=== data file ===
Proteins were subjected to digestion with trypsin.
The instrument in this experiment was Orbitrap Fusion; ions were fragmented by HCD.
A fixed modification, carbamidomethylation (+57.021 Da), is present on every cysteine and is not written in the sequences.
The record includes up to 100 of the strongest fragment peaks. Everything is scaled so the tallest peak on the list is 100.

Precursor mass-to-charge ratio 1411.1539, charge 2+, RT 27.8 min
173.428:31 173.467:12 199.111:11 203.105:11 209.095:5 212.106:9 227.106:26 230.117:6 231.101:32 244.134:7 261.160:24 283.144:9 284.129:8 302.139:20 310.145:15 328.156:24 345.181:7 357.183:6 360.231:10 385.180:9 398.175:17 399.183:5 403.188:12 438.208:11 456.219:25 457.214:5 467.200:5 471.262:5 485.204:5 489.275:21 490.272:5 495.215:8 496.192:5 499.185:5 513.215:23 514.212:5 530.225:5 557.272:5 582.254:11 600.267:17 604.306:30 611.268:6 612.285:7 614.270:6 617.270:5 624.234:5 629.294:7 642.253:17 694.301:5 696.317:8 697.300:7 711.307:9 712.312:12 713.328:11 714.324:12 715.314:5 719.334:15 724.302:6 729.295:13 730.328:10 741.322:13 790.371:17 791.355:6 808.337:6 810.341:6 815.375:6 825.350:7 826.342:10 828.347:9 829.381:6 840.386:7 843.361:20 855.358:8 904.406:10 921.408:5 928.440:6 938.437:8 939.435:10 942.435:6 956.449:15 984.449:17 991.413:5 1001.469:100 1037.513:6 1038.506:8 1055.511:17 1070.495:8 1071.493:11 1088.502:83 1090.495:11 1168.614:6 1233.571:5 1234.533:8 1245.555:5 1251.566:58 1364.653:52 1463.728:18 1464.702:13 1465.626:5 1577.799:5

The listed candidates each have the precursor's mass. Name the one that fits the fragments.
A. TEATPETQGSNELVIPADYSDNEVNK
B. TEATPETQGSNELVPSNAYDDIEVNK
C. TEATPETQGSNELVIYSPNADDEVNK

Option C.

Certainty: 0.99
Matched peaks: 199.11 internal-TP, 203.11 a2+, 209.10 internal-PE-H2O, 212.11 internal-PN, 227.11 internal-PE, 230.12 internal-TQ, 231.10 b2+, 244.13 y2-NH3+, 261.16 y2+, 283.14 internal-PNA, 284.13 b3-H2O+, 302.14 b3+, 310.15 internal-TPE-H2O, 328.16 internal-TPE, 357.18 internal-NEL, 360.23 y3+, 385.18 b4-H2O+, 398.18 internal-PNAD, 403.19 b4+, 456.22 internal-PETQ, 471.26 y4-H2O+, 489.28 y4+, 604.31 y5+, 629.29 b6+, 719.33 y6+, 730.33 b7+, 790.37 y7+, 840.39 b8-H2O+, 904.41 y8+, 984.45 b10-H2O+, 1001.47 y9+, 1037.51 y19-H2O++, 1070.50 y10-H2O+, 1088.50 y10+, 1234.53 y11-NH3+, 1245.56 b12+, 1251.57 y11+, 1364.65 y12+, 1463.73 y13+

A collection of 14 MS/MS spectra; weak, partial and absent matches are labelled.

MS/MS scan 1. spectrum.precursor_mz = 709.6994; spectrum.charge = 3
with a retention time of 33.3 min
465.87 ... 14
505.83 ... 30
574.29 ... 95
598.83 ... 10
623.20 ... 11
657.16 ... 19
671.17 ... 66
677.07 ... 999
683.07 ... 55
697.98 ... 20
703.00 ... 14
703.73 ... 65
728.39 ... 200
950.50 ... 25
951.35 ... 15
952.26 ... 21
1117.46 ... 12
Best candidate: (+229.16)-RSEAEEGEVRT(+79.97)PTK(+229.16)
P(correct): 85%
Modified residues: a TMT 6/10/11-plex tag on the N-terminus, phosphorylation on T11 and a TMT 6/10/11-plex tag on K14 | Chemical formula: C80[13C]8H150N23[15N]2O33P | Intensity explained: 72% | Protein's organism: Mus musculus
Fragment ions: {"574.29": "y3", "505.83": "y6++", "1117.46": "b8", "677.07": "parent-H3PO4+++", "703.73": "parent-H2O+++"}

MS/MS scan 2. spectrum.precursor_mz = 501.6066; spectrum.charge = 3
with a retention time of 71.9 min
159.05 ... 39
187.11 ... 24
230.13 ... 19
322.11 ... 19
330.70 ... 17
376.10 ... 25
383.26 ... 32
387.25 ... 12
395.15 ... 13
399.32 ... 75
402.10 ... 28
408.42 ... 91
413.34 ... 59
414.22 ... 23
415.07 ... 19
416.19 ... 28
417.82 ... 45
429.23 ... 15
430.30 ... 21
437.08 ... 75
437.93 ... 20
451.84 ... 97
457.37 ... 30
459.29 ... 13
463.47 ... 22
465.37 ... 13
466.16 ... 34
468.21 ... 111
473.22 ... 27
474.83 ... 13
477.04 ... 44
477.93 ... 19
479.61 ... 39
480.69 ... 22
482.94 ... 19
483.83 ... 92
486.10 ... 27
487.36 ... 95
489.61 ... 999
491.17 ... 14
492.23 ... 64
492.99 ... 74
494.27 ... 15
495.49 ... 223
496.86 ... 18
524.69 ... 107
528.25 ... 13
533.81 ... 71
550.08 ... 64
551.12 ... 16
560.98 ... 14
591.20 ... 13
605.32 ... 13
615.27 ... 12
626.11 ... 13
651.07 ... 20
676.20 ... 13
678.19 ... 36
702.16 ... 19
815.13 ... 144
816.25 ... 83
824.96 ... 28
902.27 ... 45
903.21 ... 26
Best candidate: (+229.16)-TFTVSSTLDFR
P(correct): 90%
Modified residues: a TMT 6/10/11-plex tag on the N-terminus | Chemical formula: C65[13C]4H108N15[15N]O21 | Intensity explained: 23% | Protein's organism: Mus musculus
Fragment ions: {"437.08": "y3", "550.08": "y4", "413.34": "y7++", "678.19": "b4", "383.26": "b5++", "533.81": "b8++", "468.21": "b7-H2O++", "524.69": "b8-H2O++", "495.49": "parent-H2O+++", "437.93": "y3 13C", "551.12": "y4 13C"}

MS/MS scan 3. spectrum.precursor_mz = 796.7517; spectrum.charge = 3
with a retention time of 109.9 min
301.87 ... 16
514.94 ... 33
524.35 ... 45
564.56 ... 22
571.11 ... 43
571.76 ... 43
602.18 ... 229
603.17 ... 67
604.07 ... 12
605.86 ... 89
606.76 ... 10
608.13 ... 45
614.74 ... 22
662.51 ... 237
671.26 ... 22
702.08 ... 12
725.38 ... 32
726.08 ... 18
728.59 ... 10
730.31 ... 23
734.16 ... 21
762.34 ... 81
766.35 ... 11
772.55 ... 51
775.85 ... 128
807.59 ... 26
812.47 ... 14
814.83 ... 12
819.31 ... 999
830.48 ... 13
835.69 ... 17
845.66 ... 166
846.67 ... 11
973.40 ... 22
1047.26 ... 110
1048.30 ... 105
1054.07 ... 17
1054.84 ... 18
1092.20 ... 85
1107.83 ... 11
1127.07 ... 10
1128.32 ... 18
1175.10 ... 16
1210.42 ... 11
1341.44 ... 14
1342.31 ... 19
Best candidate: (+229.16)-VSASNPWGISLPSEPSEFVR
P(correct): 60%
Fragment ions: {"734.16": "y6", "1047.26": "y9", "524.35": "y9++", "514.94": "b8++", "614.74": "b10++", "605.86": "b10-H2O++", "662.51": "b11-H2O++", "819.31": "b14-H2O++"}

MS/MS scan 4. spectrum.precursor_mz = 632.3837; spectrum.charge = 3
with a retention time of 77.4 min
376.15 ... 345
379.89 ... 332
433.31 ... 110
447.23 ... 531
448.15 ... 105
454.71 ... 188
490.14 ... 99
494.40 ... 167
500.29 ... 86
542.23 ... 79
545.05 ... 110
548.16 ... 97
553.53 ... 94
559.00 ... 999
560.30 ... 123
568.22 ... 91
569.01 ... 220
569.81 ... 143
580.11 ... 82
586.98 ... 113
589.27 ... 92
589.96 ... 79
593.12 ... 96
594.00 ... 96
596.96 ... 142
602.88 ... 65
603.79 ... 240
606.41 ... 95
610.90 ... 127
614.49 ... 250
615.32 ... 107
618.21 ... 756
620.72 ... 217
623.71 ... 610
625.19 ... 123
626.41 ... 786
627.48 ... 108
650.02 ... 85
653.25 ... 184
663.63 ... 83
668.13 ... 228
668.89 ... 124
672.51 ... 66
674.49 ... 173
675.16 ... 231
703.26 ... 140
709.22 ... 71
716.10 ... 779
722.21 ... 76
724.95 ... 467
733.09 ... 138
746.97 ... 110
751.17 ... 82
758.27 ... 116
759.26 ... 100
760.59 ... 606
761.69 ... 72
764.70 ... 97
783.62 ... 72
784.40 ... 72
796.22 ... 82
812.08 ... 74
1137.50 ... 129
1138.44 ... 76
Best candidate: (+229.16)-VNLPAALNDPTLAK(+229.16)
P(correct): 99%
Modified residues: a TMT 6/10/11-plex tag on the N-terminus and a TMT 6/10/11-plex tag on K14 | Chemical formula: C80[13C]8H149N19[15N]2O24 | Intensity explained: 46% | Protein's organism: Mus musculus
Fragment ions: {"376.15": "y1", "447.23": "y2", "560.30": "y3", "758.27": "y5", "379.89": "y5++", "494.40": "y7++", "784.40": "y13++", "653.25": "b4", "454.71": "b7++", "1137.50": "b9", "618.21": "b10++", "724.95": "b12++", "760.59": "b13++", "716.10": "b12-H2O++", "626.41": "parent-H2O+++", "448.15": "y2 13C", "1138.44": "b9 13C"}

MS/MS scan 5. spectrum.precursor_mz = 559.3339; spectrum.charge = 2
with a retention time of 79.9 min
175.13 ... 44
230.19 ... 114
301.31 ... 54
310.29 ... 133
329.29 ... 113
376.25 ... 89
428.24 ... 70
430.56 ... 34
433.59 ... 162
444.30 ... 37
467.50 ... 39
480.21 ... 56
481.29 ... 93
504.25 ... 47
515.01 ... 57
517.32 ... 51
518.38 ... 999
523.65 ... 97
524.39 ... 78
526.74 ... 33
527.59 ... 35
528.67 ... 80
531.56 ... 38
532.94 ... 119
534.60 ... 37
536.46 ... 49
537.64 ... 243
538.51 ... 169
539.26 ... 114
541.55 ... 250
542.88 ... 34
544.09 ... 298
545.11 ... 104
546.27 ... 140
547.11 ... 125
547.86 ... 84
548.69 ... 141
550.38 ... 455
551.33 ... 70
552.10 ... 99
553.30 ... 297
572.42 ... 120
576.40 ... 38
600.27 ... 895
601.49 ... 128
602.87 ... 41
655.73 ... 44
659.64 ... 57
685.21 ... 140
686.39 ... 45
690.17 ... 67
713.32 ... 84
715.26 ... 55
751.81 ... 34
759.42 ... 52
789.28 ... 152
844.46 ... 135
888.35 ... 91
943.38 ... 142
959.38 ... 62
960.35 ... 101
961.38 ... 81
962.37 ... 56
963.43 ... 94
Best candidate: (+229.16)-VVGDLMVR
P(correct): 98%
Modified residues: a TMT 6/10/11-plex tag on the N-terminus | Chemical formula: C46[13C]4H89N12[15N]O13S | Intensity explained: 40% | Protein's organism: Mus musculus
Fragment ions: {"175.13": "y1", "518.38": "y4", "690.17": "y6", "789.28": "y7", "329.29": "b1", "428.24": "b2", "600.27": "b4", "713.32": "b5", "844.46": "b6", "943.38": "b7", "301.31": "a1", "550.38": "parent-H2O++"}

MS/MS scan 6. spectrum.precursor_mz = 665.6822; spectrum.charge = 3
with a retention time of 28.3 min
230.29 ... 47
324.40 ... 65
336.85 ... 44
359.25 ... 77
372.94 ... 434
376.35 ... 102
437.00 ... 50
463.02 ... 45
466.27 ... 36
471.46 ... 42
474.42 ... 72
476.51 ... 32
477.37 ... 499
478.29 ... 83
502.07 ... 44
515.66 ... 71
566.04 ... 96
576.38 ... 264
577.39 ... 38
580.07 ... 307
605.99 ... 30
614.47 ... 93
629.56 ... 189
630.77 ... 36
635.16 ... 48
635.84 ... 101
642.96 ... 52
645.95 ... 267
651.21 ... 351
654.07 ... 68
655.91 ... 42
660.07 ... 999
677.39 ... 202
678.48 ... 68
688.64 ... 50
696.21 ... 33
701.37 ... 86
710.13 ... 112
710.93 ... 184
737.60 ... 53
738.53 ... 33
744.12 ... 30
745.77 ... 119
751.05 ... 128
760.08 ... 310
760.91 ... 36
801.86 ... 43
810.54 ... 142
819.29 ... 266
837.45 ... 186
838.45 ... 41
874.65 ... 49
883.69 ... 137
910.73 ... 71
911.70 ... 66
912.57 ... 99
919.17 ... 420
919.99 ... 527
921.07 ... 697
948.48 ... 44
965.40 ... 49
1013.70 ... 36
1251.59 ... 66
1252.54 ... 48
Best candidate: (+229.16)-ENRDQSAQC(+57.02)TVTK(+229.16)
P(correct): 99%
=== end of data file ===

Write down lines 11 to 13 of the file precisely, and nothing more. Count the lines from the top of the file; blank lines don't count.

Option C.

Certainty: 0.99
Matched peaks: 199.11 internal-TP, 203.11 a2+, 209.10 internal-PE-H2O, 212.11 internal-PN, 227.11 internal-PE, 230.12 internal-TQ, 231.10 b2+, 244.13 y2-NH3+, 261.16 y2+, 283.14 internal-PNA, 284.13 b3-H2O+, 302.14 b3+, 310.15 internal-TPE-H2O, 328.16 internal-TPE, 357.18 internal-NEL, 360.23 y3+, 385.18 b4-H2O+, 398.18 internal-PNAD, 403.19 b4+, 456.22 internal-PETQ, 471.26 y4-H2O+, 489.28 y4+, 604.31 y5+, 629.29 b6+, 719.33 y6+, 730.33 b7+, 790.37 y7+, 840.39 b8-H2O+, 904.41 y8+, 984.45 b10-H2O+, 1001.47 y9+, 1037.51 y19-H2O++, 1070.50 y10-H2O+, 1088.50 y10+, 1234.53 y11-NH3+, 1245.56 b12+, 1251.57 y11+, 1364.65 y12+, 1463.73 y13+